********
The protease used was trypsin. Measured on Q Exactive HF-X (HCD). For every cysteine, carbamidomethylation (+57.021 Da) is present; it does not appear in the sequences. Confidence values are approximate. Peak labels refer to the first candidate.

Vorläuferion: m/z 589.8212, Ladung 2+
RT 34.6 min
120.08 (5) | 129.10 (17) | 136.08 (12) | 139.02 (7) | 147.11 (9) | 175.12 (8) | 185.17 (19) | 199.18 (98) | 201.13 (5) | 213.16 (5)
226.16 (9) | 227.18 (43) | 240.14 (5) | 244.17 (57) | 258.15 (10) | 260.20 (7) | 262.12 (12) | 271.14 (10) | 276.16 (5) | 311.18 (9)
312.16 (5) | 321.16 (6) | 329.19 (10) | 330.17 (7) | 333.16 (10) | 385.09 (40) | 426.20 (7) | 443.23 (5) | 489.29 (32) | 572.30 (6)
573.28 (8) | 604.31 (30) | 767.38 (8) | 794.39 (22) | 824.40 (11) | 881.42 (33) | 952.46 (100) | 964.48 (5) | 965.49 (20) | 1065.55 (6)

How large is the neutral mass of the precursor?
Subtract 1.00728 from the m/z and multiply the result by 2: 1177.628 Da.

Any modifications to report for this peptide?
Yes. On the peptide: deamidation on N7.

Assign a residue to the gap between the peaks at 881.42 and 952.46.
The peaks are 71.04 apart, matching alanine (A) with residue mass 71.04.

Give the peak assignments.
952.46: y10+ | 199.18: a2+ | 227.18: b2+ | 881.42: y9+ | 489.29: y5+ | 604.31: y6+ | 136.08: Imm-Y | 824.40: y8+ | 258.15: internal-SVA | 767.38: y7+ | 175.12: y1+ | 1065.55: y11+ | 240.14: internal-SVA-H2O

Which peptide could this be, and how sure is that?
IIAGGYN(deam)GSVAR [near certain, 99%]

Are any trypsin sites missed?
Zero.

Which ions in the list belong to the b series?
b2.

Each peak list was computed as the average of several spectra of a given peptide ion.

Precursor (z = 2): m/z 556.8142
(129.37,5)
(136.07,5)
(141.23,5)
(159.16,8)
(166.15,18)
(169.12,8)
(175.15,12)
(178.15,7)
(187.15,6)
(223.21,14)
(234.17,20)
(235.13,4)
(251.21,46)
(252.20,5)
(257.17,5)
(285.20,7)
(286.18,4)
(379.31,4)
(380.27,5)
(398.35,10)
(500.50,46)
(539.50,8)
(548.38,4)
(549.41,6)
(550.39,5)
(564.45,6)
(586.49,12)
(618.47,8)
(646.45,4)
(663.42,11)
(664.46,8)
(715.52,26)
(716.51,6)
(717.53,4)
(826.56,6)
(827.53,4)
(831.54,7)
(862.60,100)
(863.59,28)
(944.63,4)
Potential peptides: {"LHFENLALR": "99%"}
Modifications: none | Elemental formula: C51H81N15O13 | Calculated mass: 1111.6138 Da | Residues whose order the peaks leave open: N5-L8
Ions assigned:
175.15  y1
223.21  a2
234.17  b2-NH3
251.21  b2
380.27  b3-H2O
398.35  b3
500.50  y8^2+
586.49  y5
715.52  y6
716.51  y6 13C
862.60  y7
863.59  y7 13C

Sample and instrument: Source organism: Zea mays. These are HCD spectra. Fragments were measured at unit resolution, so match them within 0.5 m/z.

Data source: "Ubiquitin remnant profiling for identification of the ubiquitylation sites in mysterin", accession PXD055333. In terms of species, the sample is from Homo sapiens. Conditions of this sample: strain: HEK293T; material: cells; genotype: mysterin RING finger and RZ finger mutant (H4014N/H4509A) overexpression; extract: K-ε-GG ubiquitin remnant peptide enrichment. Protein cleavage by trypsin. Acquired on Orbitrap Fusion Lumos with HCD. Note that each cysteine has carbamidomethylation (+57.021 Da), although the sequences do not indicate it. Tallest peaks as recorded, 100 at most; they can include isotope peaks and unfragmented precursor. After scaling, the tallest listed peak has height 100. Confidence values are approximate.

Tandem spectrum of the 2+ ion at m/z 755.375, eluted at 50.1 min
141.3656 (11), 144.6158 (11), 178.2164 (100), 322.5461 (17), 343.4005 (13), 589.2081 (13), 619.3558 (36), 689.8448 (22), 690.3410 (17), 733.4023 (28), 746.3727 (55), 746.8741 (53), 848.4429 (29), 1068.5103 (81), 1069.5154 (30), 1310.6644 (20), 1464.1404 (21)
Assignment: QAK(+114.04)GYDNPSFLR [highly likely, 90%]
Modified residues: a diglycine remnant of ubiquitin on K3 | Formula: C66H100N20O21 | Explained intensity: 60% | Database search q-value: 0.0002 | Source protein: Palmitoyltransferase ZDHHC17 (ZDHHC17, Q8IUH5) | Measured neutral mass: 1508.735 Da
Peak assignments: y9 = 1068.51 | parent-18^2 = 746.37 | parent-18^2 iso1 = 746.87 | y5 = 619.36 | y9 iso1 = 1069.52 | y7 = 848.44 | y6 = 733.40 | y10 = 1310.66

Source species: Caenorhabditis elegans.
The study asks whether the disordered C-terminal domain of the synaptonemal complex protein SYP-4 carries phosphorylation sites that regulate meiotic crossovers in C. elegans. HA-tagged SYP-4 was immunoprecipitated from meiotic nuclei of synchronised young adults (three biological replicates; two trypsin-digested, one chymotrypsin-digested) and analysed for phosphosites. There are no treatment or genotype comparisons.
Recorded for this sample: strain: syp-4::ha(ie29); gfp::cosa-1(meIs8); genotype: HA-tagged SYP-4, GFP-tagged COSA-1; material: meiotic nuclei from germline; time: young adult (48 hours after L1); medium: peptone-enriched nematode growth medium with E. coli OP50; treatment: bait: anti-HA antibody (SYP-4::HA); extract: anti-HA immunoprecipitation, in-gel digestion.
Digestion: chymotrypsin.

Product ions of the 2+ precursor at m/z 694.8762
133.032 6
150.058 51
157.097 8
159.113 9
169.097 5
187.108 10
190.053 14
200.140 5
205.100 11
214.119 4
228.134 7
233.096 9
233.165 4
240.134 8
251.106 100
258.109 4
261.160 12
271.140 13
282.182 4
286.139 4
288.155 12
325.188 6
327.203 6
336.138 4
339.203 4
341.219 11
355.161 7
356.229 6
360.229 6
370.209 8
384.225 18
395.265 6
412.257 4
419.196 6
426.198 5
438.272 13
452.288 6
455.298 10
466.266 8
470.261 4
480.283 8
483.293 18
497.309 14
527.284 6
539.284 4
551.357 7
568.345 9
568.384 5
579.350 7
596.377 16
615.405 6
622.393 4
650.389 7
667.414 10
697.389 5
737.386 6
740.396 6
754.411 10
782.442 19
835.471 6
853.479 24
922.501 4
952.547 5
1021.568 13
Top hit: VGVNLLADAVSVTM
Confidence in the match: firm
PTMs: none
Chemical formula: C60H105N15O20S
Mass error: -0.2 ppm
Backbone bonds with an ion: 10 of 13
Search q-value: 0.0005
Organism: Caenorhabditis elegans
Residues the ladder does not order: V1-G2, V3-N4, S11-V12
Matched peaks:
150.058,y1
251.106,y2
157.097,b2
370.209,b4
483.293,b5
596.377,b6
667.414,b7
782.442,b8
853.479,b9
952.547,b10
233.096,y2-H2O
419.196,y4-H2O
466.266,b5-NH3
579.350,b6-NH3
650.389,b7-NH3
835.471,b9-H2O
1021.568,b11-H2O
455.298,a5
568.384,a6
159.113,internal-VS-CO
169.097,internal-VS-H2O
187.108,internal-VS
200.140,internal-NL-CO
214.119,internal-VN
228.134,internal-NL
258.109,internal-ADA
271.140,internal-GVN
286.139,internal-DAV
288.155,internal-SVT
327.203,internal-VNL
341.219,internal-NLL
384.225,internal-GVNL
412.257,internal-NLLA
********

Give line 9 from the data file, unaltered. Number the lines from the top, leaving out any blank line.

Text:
Subtract 1.00728 from the m/z and multiply the result by 2: 1177.628 Da.